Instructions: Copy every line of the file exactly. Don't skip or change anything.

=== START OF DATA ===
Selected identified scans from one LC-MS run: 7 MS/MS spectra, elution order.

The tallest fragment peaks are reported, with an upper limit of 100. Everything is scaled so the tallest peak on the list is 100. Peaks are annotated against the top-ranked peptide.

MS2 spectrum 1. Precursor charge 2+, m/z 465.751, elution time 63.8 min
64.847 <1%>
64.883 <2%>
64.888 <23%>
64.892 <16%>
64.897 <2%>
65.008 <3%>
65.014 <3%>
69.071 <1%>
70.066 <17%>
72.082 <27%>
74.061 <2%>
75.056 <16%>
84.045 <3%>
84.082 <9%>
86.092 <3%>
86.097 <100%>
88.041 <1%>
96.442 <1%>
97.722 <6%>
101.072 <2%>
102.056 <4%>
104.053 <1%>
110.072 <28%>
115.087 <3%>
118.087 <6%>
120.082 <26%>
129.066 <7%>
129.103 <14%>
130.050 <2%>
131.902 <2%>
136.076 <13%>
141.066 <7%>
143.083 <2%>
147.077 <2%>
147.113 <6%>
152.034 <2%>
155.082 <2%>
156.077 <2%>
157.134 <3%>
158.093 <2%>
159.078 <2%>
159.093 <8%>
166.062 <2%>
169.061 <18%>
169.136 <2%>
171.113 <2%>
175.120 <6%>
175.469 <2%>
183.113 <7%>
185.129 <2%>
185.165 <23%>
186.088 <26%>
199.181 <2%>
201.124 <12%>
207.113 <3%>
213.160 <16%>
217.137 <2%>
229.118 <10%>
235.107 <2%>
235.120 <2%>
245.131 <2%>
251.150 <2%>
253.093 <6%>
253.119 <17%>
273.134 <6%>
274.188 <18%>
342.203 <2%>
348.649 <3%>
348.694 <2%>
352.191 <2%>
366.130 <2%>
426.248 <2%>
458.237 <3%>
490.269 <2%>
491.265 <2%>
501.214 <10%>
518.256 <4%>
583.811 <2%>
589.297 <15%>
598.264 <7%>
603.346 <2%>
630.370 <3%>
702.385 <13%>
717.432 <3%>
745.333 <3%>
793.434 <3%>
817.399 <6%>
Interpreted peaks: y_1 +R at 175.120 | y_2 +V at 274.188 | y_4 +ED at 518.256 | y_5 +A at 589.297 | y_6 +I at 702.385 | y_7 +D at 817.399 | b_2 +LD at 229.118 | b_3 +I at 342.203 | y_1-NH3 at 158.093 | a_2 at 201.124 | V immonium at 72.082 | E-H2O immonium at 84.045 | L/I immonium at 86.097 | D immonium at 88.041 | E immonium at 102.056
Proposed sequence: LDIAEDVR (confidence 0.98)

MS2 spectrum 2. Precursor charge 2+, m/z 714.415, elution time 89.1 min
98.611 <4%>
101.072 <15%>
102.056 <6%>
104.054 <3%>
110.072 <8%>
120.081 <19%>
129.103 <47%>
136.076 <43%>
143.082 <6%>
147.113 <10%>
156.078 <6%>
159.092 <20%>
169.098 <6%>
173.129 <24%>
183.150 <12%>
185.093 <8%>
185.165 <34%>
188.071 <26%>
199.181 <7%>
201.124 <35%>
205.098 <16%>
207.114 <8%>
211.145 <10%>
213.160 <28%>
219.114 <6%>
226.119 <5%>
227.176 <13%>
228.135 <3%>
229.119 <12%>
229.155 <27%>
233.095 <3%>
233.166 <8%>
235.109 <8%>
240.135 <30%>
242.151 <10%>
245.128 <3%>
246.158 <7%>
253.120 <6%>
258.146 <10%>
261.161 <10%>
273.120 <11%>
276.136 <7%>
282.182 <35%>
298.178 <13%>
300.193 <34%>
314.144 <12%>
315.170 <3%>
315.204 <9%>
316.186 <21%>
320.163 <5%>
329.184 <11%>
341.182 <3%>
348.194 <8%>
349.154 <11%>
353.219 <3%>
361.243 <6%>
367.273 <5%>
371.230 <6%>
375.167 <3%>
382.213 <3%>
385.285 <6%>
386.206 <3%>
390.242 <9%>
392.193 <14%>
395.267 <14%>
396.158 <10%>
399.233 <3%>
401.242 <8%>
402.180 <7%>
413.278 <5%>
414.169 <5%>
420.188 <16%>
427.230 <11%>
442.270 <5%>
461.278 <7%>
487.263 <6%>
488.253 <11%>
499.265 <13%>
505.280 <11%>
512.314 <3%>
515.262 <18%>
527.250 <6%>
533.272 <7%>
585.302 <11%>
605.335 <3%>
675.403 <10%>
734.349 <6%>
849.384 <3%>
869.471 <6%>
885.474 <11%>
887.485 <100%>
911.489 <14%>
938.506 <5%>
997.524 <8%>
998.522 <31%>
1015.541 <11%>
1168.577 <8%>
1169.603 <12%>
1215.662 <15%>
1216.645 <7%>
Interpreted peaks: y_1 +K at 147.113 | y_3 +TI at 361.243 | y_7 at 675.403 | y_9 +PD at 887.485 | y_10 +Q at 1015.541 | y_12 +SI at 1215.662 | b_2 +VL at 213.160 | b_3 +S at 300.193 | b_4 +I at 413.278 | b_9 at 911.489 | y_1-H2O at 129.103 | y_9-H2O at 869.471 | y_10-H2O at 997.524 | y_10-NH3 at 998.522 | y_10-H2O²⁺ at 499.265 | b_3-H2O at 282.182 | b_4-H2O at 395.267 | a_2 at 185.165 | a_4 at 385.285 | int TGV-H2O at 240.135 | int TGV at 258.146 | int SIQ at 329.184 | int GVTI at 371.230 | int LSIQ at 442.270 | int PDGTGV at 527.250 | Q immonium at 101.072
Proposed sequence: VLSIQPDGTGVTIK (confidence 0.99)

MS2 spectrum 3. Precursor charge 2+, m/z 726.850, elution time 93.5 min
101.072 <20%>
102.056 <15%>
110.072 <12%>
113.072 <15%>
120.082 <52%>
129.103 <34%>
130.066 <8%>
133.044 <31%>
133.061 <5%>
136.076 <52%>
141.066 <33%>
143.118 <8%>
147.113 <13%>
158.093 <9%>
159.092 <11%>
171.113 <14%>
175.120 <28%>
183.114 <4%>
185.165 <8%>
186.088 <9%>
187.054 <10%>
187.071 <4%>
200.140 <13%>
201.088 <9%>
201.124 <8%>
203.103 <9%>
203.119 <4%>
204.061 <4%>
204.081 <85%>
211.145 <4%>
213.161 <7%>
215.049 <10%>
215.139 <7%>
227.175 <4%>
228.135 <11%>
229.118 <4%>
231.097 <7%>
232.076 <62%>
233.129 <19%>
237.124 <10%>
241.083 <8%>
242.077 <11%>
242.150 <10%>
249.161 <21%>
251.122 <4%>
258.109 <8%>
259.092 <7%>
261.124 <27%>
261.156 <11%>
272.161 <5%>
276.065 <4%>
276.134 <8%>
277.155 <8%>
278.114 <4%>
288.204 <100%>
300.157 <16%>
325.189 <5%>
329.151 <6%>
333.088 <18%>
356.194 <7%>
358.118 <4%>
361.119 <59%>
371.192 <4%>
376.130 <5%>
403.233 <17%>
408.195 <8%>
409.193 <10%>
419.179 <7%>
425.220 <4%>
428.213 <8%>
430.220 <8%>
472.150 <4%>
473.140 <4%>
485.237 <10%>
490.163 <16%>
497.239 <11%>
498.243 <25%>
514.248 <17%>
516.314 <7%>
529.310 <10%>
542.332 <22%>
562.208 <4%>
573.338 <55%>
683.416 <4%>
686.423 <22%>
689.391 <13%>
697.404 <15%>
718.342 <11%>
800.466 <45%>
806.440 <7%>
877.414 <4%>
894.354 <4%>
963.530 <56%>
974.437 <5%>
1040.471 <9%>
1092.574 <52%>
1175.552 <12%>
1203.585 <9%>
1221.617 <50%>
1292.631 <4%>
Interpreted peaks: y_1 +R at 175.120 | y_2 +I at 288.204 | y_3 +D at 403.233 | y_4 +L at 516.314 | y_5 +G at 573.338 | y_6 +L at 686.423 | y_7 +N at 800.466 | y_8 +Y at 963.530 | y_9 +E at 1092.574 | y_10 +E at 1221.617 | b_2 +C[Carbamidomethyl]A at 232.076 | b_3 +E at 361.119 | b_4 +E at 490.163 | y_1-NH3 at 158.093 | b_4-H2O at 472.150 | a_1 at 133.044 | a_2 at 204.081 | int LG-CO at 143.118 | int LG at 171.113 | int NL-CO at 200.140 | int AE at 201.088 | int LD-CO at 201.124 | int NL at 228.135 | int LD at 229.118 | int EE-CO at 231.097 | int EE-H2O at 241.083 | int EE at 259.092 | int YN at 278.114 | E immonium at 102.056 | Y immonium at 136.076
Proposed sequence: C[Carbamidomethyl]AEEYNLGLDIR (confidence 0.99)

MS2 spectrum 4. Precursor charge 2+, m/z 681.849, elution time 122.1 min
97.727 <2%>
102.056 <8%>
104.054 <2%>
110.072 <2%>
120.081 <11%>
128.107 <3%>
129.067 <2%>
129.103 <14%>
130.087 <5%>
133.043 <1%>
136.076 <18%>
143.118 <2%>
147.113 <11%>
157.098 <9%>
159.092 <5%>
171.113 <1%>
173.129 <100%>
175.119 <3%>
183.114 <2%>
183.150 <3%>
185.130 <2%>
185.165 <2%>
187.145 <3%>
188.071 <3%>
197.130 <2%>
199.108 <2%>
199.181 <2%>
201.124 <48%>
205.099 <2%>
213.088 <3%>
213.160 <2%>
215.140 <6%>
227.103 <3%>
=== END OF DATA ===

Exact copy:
Selected identified scans from one LC-MS run: 7 MS/MS spectra, elution order.

The tallest fragment peaks are reported, with an upper limit of 100. Everything is scaled so the tallest peak on the list is 100. Peaks are annotated against the top-ranked peptide.

MS2 spectrum 1. Precursor charge 2+, m/z 465.751, elution time 63.8 min
64.847 <1%>
64.883 <2%>
64.888 <23%>
64.892 <16%>
64.897 <2%>
65.008 <3%>
65.014 <3%>
69.071 <1%>
70.066 <17%>
72.082 <27%>
74.061 <2%>
75.056 <16%>
84.045 <3%>
84.082 <9%>
86.092 <3%>
86.097 <100%>
88.041 <1%>
96.442 <1%>
97.722 <6%>
101.072 <2%>
102.056 <4%>
104.053 <1%>
110.072 <28%>
115.087 <3%>
118.087 <6%>
120.082 <26%>
129.066 <7%>
129.103 <14%>
130.050 <2%>
131.902 <2%>
136.076 <13%>
141.066 <7%>
143.083 <2%>
147.077 <2%>
147.113 <6%>
152.034 <2%>
155.082 <2%>
156.077 <2%>
157.134 <3%>
158.093 <2%>
159.078 <2%>
159.093 <8%>
166.062 <2%>
169.061 <18%>
169.136 <2%>
171.113 <2%>
175.120 <6%>
175.469 <2%>
183.113 <7%>
185.129 <2%>
185.165 <23%>
186.088 <26%>
199.181 <2%>
201.124 <12%>
207.113 <3%>
213.160 <16%>
217.137 <2%>
229.118 <10%>
235.107 <2%>
235.120 <2%>
245.131 <2%>
251.150 <2%>
253.093 <6%>
253.119 <17%>
273.134 <6%>
274.188 <18%>
342.203 <2%>
348.649 <3%>
348.694 <2%>
352.191 <2%>
366.130 <2%>
426.248 <2%>
458.237 <3%>
490.269 <2%>
491.265 <2%>
501.214 <10%>
518.256 <4%>
583.811 <2%>
589.297 <15%>
598.264 <7%>
603.346 <2%>
630.370 <3%>
702.385 <13%>
717.432 <3%>
745.333 <3%>
793.434 <3%>
817.399 <6%>
Interpreted peaks: y_1 +R at 175.120 | y_2 +V at 274.188 | y_4 +ED at 518.256 | y_5 +A at 589.297 | y_6 +I at 702.385 | y_7 +D at 817.399 | b_2 +LD at 229.118 | b_3 +I at 342.203 | y_1-NH3 at 158.093 | a_2 at 201.124 | V immonium at 72.082 | E-H2O immonium at 84.045 | L/I immonium at 86.097 | D immonium at 88.041 | E immonium at 102.056
Proposed sequence: LDIAEDVR (confidence 0.98)

MS2 spectrum 2. Precursor charge 2+, m/z 714.415, elution time 89.1 min
98.611 <4%>
101.072 <15%>
102.056 <6%>
104.054 <3%>
110.072 <8%>
120.081 <19%>
129.103 <47%>
136.076 <43%>
143.082 <6%>
147.113 <10%>
156.078 <6%>
159.092 <20%>
169.098 <6%>
173.129 <24%>
183.150 <12%>
185.093 <8%>
185.165 <34%>
188.071 <26%>
199.181 <7%>
201.124 <35%>
205.098 <16%>
207.114 <8%>
211.145 <10%>
213.160 <28%>
219.114 <6%>
226.119 <5%>
227.176 <13%>
228.135 <3%>
229.119 <12%>
229.155 <27%>
233.095 <3%>
233.166 <8%>
235.109 <8%>
240.135 <30%>
242.151 <10%>
245.128 <3%>
246.158 <7%>
253.120 <6%>
258.146 <10%>
261.161 <10%>
273.120 <11%>
276.136 <7%>
282.182 <35%>
298.178 <13%>
300.193 <34%>
314.144 <12%>
315.170 <3%>
315.204 <9%>
316.186 <21%>
320.163 <5%>
329.184 <11%>
341.182 <3%>
348.194 <8%>
349.154 <11%>
353.219 <3%>
361.243 <6%>
367.273 <5%>
371.230 <6%>
375.167 <3%>
382.213 <3%>
385.285 <6%>
386.206 <3%>
390.242 <9%>
392.193 <14%>
395.267 <14%>
396.158 <10%>
399.233 <3%>
401.242 <8%>
402.180 <7%>
413.278 <5%>
414.169 <5%>
420.188 <16%>
427.230 <11%>
442.270 <5%>
461.278 <7%>
487.263 <6%>
488.253 <11%>
499.265 <13%>
505.280 <11%>
512.314 <3%>
515.262 <18%>
527.250 <6%>
533.272 <7%>
585.302 <11%>
605.335 <3%>
675.403 <10%>
734.349 <6%>
849.384 <3%>
869.471 <6%>
885.474 <11%>
887.485 <100%>
911.489 <14%>
938.506 <5%>
997.524 <8%>
998.522 <31%>
1015.541 <11%>
1168.577 <8%>
1169.603 <12%>
1215.662 <15%>
1216.645 <7%>
Interpreted peaks: y_1 +K at 147.113 | y_3 +TI at 361.243 | y_7 at 675.403 | y_9 +PD at 887.485 | y_10 +Q at 1015.541 | y_12 +SI at 1215.662 | b_2 +VL at 213.160 | b_3 +S at 300.193 | b_4 +I at 413.278 | b_9 at 911.489 | y_1-H2O at 129.103 | y_9-H2O at 869.471 | y_10-H2O at 997.524 | y_10-NH3 at 998.522 | y_10-H2O²⁺ at 499.265 | b_3-H2O at 282.182 | b_4-H2O at 395.267 | a_2 at 185.165 | a_4 at 385.285 | int TGV-H2O at 240.135 | int TGV at 258.146 | int SIQ at 329.184 | int GVTI at 371.230 | int LSIQ at 442.270 | int PDGTGV at 527.250 | Q immonium at 101.072
Proposed sequence: VLSIQPDGTGVTIK (confidence 0.99)

MS2 spectrum 3. Precursor charge 2+, m/z 726.850, elution time 93.5 min
101.072 <20%>
102.056 <15%>
110.072 <12%>
113.072 <15%>
120.082 <52%>
129.103 <34%>
130.066 <8%>
133.044 <31%>
133.061 <5%>
136.076 <52%>
141.066 <33%>
143.118 <8%>
147.113 <13%>
158.093 <9%>
159.092 <11%>
171.113 <14%>
175.120 <28%>
183.114 <4%>
185.165 <8%>
186.088 <9%>
187.054 <10%>
187.071 <4%>
200.140 <13%>
201.088 <9%>
201.124 <8%>
203.103 <9%>
203.119 <4%>
204.061 <4%>
204.081 <85%>
211.145 <4%>
213.161 <7%>
215.049 <10%>
215.139 <7%>
227.175 <4%>
228.135 <11%>
229.118 <4%>
231.097 <7%>
232.076 <62%>
233.129 <19%>
237.124 <10%>
241.083 <8%>
242.077 <11%>
242.150 <10%>
249.161 <21%>
251.122 <4%>
258.109 <8%>
259.092 <7%>
261.124 <27%>
261.156 <11%>
272.161 <5%>
276.065 <4%>
276.134 <8%>
277.155 <8%>
278.114 <4%>
288.204 <100%>
300.157 <16%>
325.189 <5%>
329.151 <6%>
333.088 <18%>
356.194 <7%>
358.118 <4%>
361.119 <59%>
371.192 <4%>
376.130 <5%>
403.233 <17%>
408.195 <8%>
409.193 <10%>
419.179 <7%>
425.220 <4%>
428.213 <8%>
430.220 <8%>
472.150 <4%>
473.140 <4%>
485.237 <10%>
490.163 <16%>
497.239 <11%>
498.243 <25%>
514.248 <17%>
516.314 <7%>
529.310 <10%>
542.332 <22%>
562.208 <4%>
573.338 <55%>
683.416 <4%>
686.423 <22%>
689.391 <13%>
697.404 <15%>
718.342 <11%>
800.466 <45%>
806.440 <7%>
877.414 <4%>
894.354 <4%>
963.530 <56%>
974.437 <5%>
1040.471 <9%>
1092.574 <52%>
1175.552 <12%>
1203.585 <9%>
1221.617 <50%>
1292.631 <4%>
Interpreted peaks: y_1 +R at 175.120 | y_2 +I at 288.204 | y_3 +D at 403.233 | y_4 +L at 516.314 | y_5 +G at 573.338 | y_6 +L at 686.423 | y_7 +N at 800.466 | y_8 +Y at 963.530 | y_9 +E at 1092.574 | y_10 +E at 1221.617 | b_2 +C[Carbamidomethyl]A at 232.076 | b_3 +E at 361.119 | b_4 +E at 490.163 | y_1-NH3 at 158.093 | b_4-H2O at 472.150 | a_1 at 133.044 | a_2 at 204.081 | int LG-CO at 143.118 | int LG at 171.113 | int NL-CO at 200.140 | int AE at 201.088 | int LD-CO at 201.124 | int NL at 228.135 | int LD at 229.118 | int EE-CO at 231.097 | int EE-H2O at 241.083 | int EE at 259.092 | int YN at 278.114 | E immonium at 102.056 | Y immonium at 136.076
Proposed sequence: C[Carbamidomethyl]AEEYNLGLDIR (confidence 0.99)

MS2 spectrum 4. Precursor charge 2+, m/z 681.849, elution time 122.1 min
97.727 <2%>
102.056 <8%>
104.054 <2%>
110.072 <2%>
120.081 <11%>
128.107 <3%>
129.067 <2%>
129.103 <14%>
130.087 <5%>
133.043 <1%>
136.076 <18%>
143.118 <2%>
147.113 <11%>
157.098 <9%>
159.092 <5%>
171.113 <1%>
173.129 <100%>
175.119 <3%>
183.114 <2%>
183.150 <3%>
185.130 <2%>
185.165 <2%>
187.145 <3%>
188.071 <3%>
197.130 <2%>
199.108 <2%>
199.181 <2%>
201.124 <48%>
205.099 <2%>
213.088 <3%>
213.160 <2%>
215.140 <6%>
227.103 <3%>